This proliferation of oral agents has resulted in increased monitoring and care of patients on oral chemotherapy. At St. Luke’s Mountain States Tumor Institute, we showed that the addition of abiraterone to our institutional formulary increased our healthcare providers’ workload by approximately 15%. If new agents are being approved at a rate of 1 every 4 months, that could lead to nearly a doubling of workload in 2 years’ time. In order to keep up with workload requirements, institutions need to “work smarter”: they need to develop standard measures of care and monitoring that will enable them to optimize care of these patients.
It is our hope that this discussion of both the various challenges involved in managing patients receiving treatment with oral oncolytics, and possible solutions, will prove helpful. Next month, in a second article, we will discuss the ramifications of recent legislative activity both for patients receiving oral oncolytic therapy and for their physicians.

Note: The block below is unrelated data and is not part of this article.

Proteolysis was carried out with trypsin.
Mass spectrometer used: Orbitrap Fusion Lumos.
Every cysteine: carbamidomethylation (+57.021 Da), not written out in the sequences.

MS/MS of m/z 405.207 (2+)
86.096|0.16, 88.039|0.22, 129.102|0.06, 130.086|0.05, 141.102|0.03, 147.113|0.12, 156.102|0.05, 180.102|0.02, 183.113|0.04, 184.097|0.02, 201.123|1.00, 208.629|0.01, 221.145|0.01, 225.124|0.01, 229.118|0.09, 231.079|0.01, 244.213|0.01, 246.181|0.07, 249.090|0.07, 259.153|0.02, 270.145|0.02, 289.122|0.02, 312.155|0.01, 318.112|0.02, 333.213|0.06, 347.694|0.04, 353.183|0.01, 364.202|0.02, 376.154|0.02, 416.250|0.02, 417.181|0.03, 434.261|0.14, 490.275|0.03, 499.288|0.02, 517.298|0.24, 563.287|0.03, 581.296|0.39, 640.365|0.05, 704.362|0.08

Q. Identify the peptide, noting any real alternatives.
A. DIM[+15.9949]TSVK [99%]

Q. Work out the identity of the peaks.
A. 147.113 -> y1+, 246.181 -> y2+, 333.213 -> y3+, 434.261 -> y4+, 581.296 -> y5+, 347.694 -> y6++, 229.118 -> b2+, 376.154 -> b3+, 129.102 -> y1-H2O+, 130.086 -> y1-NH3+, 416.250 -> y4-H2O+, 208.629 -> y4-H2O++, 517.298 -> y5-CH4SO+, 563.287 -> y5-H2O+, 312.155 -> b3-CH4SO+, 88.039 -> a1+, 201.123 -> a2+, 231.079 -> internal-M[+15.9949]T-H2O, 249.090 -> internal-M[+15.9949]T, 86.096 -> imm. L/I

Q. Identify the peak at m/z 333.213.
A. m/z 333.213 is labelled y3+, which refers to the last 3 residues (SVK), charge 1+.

The Financial Challenge
Possibly the most significant day-to-day barrier to optimum management of oral oncolytics is the issue of cost. In 2009, oral oncology medication monthly out-of-pocket costs averaged $2,942, up 17% from 2008. An Avalere Health study found that almost 10% of patients choose not to fill their initial prescriptions for oral anticancer medications due to the high rates of cost-sharing. The literature reports primary nonadherence rates upwards of 20%, with the main reason given for nonadherence being cost.[5,6]